Finally putting Dark Messiah to rest at 2.15am this morning was a mighty relief. Apart from being tetchy and desperately in need of some sleep, I was grateful I wouldn't have to endure another day of draining exasperation. For its considerable flaws and its ability to wind you up, you'll want to kick Dark Messiah: Elements into the inky abyss.
Yet there's so much to love about Arkane's brutal fantasy-action RPG - not least the humour coursing through the veins of every undead encounter. The ability to be so routinely violent helps you keep your head when others are, inevitably, losing theirs in great globs of blood. It's a game of simple, repetitive and often wicked pleasures: booting unwary enemies to their doom; into the abyss, against a wall of spikes or flame. If none of those are options, then you can always see if you can slash a rope and send a massive stone statue tumbling onto their heads, or dispense some lightning justice into a pool of water and electrocute the whole lot.
Despite its RPG leanings, Dark Messiah: Elements is an unapologetically linear, story-based affair, set over ten medium-sized chapters, and in some ways all the better for it. Like a more focused, action-oriented take on Oblivion, it strips out most of the padding associated with fantasy RPGs and just lets you get on with the business of fighting an awful lot of ugly monsters in a plethora of familiar fantasy haunts (think dungeons, sewers, castles). Admittedly, the story isn't exactly its strong point (thanks to wooden voice acting and uninspired dialogue), but you can't help smirk at, for instance, the way the game plays evil brunette Xana off against wholesome, simpering Leanna. Xana's jealous reaction is good value even if you do spurn her rather predatory advances. All the stuff about you, Sareth, going after Shantirir Crystal and the Skull of Shadows is pure fantasy fluff, but innocuous enough.
In terms of the gameplay, how you go about death-dealing is, to a large extent, up to you, despite the way the game initially funnels players into selecting one of four available character classes (Warrior, Mage, Archer, Assassin). For example, selecting a Mage gives you the ability to cast fireballs and lightning, but doesn't preclude you from using a sword, combining attack methods like a Warrior Mage hybrid. That said, you can't wield a shield as a Mage, so you might end up casting protection spells, while your inability to use a bow might encourage you to blast enemies with fireballs, rather than arrows, or play around with telekinesis. Playing as Assassin, you sneak around plunging daggers into enemy backs and pushing them off precipices. It's certainly a game that promises numerous different experiences to suit everyone from the patient, stealthy type to those that just like to smash things up and roar (speaking of which, you should've heard Tom's furious Turok sessions - the office shook).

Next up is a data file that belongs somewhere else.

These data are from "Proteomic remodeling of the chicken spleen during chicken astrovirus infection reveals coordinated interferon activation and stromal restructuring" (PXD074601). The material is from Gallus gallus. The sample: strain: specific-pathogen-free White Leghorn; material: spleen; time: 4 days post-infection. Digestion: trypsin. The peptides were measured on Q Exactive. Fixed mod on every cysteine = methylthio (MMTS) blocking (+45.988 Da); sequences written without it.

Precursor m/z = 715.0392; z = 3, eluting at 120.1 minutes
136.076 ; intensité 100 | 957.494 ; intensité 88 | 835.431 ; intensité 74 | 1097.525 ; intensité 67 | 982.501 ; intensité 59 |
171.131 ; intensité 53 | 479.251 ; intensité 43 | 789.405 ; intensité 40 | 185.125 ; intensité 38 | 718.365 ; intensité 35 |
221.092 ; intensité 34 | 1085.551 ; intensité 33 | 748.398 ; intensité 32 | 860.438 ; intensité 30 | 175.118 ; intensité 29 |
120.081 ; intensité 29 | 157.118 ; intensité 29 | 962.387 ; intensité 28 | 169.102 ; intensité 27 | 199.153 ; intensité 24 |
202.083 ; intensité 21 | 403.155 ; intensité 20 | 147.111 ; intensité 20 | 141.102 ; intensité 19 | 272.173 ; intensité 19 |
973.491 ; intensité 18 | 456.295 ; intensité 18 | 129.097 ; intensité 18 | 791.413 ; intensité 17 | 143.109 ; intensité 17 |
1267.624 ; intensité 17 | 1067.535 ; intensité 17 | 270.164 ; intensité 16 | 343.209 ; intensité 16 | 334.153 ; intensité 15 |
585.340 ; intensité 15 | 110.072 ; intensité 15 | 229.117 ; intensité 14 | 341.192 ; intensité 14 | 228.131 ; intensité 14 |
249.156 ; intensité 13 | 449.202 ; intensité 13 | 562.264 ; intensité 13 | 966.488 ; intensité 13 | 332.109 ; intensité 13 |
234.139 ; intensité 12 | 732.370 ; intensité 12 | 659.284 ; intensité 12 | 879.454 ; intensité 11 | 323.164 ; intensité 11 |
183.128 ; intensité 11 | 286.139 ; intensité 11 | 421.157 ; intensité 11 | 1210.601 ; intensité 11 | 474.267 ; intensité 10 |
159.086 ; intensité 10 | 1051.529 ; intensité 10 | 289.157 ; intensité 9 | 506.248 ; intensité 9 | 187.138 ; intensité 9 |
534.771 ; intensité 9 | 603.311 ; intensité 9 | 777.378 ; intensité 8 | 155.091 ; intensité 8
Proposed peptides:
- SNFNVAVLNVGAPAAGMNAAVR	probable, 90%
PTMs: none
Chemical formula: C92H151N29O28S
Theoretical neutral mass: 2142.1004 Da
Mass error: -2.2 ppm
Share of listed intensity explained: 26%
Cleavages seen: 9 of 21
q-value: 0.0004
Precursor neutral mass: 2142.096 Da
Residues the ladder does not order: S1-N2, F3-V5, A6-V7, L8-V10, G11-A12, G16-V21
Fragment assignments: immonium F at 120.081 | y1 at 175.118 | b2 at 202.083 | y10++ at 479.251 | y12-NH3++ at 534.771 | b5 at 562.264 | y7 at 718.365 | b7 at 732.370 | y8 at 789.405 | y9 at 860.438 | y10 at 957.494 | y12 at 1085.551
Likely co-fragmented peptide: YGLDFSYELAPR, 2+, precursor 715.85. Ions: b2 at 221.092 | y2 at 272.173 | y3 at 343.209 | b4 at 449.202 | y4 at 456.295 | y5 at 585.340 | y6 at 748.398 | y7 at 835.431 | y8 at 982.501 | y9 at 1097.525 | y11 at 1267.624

Playable exclusively in first-person, the first thing to note about the new 'Elements' version of Dark Messiah: Elements is how well the controls have translated onto the 360 pad. The basics, like aiming and firing, work fine, whether dealing with projectiles or one-on-one melee battles, with right-trigger to attack, left to defend, and both held down at once to pull off the ever-useful kick. The more expansive use of skills and special abilities is handled with remarkable fluidity thanks to the 'quick switch' d-pad system. Delving into the actual menus lets you select one-off items, such as health and mana potions, and configure the quick-switch mapping to your own requirements.
Within an hour or so, once you start to level up and gain new abilities, the whole quick-switch/menu system becomes a regular companion, making inherently quite complex actions and choices simple. The more you play and the more you start to understand the weaknesses of each enemy type, the easier it becomes to settle on favourites, and the more enjoyable the combat becomes. Few games have ever managed to pull off such sickeningly satisfying first-person melee/magic/sword combat, so to combine so many varieties and make every one of them enjoyable is creditable. Although it's about to be bettered in melee terms by the upcoming Condemned 2, there's still an enormous amount of satisfaction to be gained once you get going and have an array of skills and items available to you. That feeling of having so many effective options to choose from at once, for me, elevates the game above some of its issues - even if, ultimately, it takes a good few hours before that becomes apparent.
In fact, such is the extent of Dark Messiah: Elements' problems, it'll be a miracle if you get that far. Good (ish) news, though: Elements is a classic example of a game that starts off mediocre, dips into the realms of outright rubbishness, then soars unexpectedly out of the mire to become bafflingly engaging. The opening levels are dire (and formed the basis of the dreadful demo released before Christmas); beginning with a clunky, charmless demonstration of your ability to kick people to their doom, before descending into murky dungeon monotony then moving onto a Cyclops chase level so badly optimised it made onlookers wince.